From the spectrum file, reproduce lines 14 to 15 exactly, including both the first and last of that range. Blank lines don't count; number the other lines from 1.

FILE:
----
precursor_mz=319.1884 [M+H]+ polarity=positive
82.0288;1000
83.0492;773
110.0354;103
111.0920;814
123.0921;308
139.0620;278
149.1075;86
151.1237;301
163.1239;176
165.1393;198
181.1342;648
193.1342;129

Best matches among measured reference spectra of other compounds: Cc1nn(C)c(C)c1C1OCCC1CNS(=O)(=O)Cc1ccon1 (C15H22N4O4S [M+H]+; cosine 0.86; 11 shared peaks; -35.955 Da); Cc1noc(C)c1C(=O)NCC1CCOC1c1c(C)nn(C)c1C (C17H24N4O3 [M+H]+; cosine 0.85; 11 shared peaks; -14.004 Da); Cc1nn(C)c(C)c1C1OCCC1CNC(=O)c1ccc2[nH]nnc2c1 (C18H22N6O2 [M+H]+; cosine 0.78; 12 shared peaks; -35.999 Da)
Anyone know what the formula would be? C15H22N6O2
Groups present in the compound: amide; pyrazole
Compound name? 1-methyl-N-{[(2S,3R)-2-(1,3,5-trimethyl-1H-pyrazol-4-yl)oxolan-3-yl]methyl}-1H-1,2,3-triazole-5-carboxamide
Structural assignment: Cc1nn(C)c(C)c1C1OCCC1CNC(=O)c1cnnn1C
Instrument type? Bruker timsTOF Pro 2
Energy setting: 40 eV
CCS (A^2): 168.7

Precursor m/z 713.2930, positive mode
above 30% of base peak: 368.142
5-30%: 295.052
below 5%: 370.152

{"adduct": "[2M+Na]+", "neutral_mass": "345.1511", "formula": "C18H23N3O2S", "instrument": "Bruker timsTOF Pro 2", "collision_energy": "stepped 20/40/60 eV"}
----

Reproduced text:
Best matches among measured reference spectra of other compounds: Cc1nn(C)c(C)c1C1OCCC1CNS(=O)(=O)Cc1ccon1 (C15H22N4O4S [M+H]+; cosine 0.86; 11 shared peaks; -35.955 Da); Cc1noc(C)c1C(=O)NCC1CCOC1c1c(C)nn(C)c1C (C17H24N4O3 [M+H]+; cosine 0.85; 11 shared peaks; -14.004 Da); Cc1nn(C)c(C)c1C1OCCC1CNC(=O)c1ccc2[nH]nnc2c1 (C18H22N6O2 [M+H]+; cosine 0.78; 12 shared peaks; -35.999 Da)
Anyone know what the formula would be? C15H22N6O2